“If we don't stand up for children, then we don't stand for much.”
Marian Wright Edelman
June 23th - Day One
9 am to 4:30 pm
Shawn Ginwright, a leading national expert on African American youth, youth activism, and youth development. Dr. Ginwright serves as the Senior Research Associate at the Cesar Chavez Institute for Public Policy in San Francisco, CA and is also an Associate Professor of Education in the Africana Studies Department at San Francisco State University. He is the author of “Hope and Healing in Urban Education”, “Black Youth Rising, Activism and Radical Healing in Urban America”, “Black in School- Afrocentric Reform, Black Youth and the Promise of Hip-Hop Culture” and co-editor of” Beyond Resistance!: Youth Resistance and Community Change: New Democratic Possibilities for Practice and Policy for America’s Youth”.
"Brains Are Built Campaign: What To Say, What To Do" Nedra R. Robinson is the Early
Childhood Specialist for the Young Parent Program at Simpson Housing Services
The goal of the Brains Are Built Campaign is to share what is known from brain science
and early childhood development research in a culturally relevant and accessible way
with parents, grandparents and young people. Participates will learn about the following:
Why the project was developed.
The 15 Factors that develop healthy brain growth.
How you can be a Certified Host Trainer for the "Brains Are Built Campaign"
"Strengthening Families Affected By Incarceration Collaborative: Outcomes Among
Youth with Incarcerated Parents in Minnesota" Lee Buckley, MA, Community Reentry
Coordinator for the Minnesota Department of Corrections and Ebony Ruhland is the Research Director for the Robina Institute’s Parole Release and Revocation Project and the Probation Revocation Project.
The objective of this presentation is to share information about outcomes of students
who have or have had incarcerated parents. Key points of the presentation will include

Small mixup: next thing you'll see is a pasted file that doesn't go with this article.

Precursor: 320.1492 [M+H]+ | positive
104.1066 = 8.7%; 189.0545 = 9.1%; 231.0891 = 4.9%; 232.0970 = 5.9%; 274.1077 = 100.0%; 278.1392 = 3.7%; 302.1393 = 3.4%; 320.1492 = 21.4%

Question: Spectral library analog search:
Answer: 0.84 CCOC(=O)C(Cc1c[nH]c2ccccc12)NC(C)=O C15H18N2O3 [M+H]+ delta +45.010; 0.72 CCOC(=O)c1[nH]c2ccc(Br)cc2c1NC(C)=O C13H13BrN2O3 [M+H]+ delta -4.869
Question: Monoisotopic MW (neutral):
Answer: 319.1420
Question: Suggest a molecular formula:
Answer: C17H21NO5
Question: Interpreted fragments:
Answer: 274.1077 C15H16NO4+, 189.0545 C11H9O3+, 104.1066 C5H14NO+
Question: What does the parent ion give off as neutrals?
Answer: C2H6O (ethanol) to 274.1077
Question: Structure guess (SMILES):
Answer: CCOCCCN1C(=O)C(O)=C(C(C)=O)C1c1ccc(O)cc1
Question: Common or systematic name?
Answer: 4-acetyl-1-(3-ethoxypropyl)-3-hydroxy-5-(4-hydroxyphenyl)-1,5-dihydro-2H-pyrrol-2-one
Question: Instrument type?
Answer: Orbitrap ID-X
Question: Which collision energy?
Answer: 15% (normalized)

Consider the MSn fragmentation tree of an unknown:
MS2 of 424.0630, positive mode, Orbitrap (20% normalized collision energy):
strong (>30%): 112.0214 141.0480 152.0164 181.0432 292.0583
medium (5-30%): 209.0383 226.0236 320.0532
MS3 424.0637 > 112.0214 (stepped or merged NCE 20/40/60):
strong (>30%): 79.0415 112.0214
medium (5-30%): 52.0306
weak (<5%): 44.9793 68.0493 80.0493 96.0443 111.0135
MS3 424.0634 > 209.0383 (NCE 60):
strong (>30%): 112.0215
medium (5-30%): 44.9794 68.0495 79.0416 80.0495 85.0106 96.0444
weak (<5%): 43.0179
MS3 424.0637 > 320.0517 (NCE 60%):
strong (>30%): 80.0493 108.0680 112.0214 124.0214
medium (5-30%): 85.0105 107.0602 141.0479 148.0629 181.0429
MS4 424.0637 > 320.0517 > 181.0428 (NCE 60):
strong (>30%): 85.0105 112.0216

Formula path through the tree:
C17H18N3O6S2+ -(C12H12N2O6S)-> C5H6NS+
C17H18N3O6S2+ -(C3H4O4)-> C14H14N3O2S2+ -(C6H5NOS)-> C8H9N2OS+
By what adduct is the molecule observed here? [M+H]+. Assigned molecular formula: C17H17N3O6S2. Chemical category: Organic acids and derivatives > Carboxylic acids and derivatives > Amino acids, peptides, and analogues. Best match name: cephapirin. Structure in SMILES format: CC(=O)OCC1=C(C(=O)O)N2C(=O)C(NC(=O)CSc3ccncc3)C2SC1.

statistical analysis of the “incarcerated parents’ variables and their relationships to students’ attendance, behaviors, achievement, engagement, and school connectedness, in addition to other mental health variables.
"Men Talking About Breastfeeding; Making Dads Part of the Solution" Curtis Marshall, MS, African American Breastfeeding Network and Terron Edwards, Walnut Way Men’s Wellness Council
There are combinations of factors, including knowledge and attitudes, which influence decisions to breastfeed. Many African Americans still negatively associate breastfeeding with its’ historical role during slavery. Believing that breastfeeding is a continuum of slavery keeps African American infant mortality rates at disparate levels and denies health benefits to women and healthy infant and child development.
"Intergeneration Trauma and the Black Family-From Trauma to Triumph, a Road to Recovery!" Kamyala Howard MSW, LICSW, Children’s Services Director (non-profit crisis center) & Independent Consultant and Trainer
With the growing needs of many communities, there is a sense of urgency in
addressing the historical impact of intergenerational trauma. In our day to day practices,
most people do not have the opportunity to process or reflect upon adverse experience of the
communities they served and their own cultural values and beliefs, and how it may impact relations with children and their family.
AABC Awards/Preview of TPT Film
"In our Voices: Chemical Dependency and Fetal Alcohol Spectrum Disorders"
Ruth Richardson, Director of Programs at MOFAS, Tiffany Morgan and Mary Ann Harris
Annually in Minnesota there are more than 7,000 babies born with prenatal alcohol exposure. Fetal Alcohol Spectrum Disorders is a range of developmental, physical, and cognitive effects. This session will provide a brief overview of Fetal Alcohol Spectrum Disorders and the risks associated with drinking alcohol during pregnancy.
"Generation Genius: The Social and Emotional Development of Black Youth"
Brandon Jones, MA, Psychotherapist, Speaker, and Writer with Jegna Institute